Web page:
The sun was beating down on them that day like a space-hung magnifying glass search-lighting for human ants. On dehydration’s horizon, a collective of construction workers toiled at a work site, beleaguered with dry mouths and Sahara-strong hallucinations of sparkling oasis.
Manfred was the first to experience a slack in perseverance. “If we don’t take a break, we’re all going to melt,” he assured the crew. “Or worse,” he mumbled, stealing a glance at Anthony’s sun-beaten face and quaking knees.
“He’s right, you know,” Lenny wheezed, stabbing his shovel into the cracked soil, which a summer-long drought had turned into an uncanny semblance of over-baked chocolate chip cookies, sheet-form. “And we’re running out of water, to boot.”
The others needn’t be told more than once, and a symphony of metal clunking ground resounded through the site; brows were mopped in tandem; chests heaved in exhausting unison.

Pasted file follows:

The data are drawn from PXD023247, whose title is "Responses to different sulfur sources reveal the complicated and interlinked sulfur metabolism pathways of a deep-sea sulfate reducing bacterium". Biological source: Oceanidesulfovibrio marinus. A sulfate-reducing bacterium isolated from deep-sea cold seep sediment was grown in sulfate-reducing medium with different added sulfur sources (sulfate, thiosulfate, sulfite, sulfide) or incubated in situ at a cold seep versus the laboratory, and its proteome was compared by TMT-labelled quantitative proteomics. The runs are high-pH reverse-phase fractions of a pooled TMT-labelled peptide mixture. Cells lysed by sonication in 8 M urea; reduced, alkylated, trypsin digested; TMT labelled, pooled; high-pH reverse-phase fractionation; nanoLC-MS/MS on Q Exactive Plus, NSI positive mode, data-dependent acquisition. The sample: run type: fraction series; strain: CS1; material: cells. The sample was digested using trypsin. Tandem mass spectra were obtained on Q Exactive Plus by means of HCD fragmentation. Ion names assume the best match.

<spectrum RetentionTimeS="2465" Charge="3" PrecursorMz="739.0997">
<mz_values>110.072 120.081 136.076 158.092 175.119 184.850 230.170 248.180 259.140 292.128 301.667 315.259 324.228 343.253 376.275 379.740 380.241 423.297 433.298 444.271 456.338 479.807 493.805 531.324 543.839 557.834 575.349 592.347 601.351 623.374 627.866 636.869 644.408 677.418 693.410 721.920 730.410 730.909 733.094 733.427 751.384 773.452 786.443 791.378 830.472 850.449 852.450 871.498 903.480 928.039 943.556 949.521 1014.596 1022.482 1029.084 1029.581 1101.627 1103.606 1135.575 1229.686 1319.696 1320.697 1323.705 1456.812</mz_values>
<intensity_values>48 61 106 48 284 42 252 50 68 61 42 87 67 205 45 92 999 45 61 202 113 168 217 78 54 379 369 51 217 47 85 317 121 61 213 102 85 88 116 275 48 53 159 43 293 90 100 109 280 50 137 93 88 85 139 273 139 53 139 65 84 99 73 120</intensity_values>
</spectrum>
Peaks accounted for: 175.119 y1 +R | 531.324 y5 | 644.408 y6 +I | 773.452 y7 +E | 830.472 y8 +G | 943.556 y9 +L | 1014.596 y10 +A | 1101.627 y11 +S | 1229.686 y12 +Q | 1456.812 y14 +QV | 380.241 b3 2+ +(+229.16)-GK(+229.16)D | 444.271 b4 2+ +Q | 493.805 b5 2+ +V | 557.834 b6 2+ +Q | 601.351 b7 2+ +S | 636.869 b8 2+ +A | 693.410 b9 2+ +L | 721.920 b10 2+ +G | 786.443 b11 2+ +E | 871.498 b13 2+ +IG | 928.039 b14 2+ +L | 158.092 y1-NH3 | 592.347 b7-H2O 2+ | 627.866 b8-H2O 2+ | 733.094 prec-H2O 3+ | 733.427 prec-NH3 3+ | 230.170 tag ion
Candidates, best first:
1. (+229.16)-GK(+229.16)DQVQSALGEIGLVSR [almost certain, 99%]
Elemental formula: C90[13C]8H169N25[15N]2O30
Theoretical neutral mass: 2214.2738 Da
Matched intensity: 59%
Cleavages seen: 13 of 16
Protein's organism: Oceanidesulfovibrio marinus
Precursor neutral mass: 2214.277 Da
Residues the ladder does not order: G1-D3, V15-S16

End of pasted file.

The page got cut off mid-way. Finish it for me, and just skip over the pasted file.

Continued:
“The b-boss’s not going to be pleased when h-he sees we’re not w-working,” Anthony panicked, anxiety bringing forth the stutter of a five-year-old’s first day of school.
“I wouldn’t worry about that old prick,” Carlos laughed. “Found his body slunched over back behind the scaffolding; been dead at least six hours.” And with that, he doled out what little aqua remained in the boss’s confiscated Hello Kitty SIGG water bottle.
This painting was sold awhile ago, but it is available in pendant-form, which I’m wearing tonight and felt inspired to repost its story. Just so you know.